Media release: Changes to consumer lending and how it affects you – information welcomed by financial mentors and lenders

Changes to consumer lending law to help people avoid unaffordable debt mean it may take longer to get a loan from 1 December. Information to help consumers prepare for the changes has been welcomed by financial mentors and lenders.

The changes to the Credit Contracts and Consumer Finance Act 2003 mean credit applications are likely to take longer, and consumers will need to provide more information than they have previously. Lenders will no longer be able to rely on information provided by customers – they’ll need to collect extra information and check it is correct. Credit applicants will need to provide detailed information about their financial situation, including income, debts, and expenses. This may include having to provide their recent transaction history.

The Financial Services Federation and the New Zealand Bankers’ Association have prepared some information that sets out how the law change affects consumers in a way that’s easy to understand. The information is available on the FSF website and the NZBA website. Hard copies will be available at local financial mentoring services.

The law change requires lenders to make sure their customers can afford their loan repayments, and that the loans suit their customers’ needs.

Financial Services Federation Executive Director Lyn McMorran says, “There has been a lot of work going on behind the scenes to ensure responsible lenders such as our members understand and comply with the changes to help protect vulnerable borrowers, but it’s also important that everyday consumers know what to expect and how these changes will affect the lending process.”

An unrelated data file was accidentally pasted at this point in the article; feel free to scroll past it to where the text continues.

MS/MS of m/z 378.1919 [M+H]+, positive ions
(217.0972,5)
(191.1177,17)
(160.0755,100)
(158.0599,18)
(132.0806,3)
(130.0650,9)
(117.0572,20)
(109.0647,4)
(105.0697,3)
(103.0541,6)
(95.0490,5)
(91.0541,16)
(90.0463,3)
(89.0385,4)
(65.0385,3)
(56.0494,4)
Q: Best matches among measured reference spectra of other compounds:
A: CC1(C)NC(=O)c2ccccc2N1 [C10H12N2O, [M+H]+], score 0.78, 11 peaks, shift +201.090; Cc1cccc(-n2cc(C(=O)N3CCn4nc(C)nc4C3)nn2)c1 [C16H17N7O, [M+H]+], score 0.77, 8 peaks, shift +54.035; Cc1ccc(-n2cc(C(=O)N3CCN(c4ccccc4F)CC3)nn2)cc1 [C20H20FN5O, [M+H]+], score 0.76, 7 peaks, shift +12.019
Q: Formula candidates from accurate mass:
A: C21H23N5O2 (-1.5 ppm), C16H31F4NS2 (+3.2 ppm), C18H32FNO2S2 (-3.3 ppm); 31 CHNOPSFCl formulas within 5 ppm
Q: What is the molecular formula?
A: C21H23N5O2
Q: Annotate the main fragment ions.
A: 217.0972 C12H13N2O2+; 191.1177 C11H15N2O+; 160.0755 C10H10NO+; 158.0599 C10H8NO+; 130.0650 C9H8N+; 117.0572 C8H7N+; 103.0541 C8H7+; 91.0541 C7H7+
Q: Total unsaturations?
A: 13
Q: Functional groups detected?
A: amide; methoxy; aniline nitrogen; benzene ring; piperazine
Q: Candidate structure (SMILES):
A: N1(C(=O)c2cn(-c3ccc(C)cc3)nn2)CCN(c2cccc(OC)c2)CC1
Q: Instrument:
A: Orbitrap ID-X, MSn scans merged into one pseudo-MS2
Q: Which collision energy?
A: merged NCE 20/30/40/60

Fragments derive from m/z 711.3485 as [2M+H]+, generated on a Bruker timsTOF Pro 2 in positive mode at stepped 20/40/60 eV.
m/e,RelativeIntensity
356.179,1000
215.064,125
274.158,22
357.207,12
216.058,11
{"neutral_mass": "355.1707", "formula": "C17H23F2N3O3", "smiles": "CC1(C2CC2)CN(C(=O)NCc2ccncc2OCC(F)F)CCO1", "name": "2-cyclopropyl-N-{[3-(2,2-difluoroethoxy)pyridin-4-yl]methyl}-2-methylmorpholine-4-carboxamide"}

New Zealand Bankers’ Association Chief Executive Roger Beaumont says, “Banks are responsible lenders, and we support the aims of the law changes to help people avoid taking on unaffordable debt. We also think it’s important that people are prepared for what the law change will mean for them when they apply for a loan. Customers will have to provide more information and lenders will need to do more to check it’s correct, which will make the whole process longer. We were delighted to work with the Financial Services Federation and FinCap to help get the message out about what all this means in practice.”

FinCap Chief Executive Ruth Smithers says, “These protections are valuable for everyone in the community. Our financial mentors do excellent work in their communities and there will be more referrals to them under the changes. What is meaningful is these changes will mean fewer people have to choose between eating and repaying a loan.”

The new law applies to all credit applications, small and large, including new loans and changes to existing credit arrangements. Examples include borrowing to buy a dishwasher, upgrading your car on finance, getting a home loan, or extending your credit card limit.

It might be harder for consumers to get credit or a loan because the more detailed information that lenders need to collect may show the applicant can less easily repay the debt. Lenders will now also need to build in reasonable surpluses or buffers to ensure applicants will be able to repay the loan.

Anyone who needs support with their personal finances is encouraged to contact the MoneyTalks team on 0800 345 123.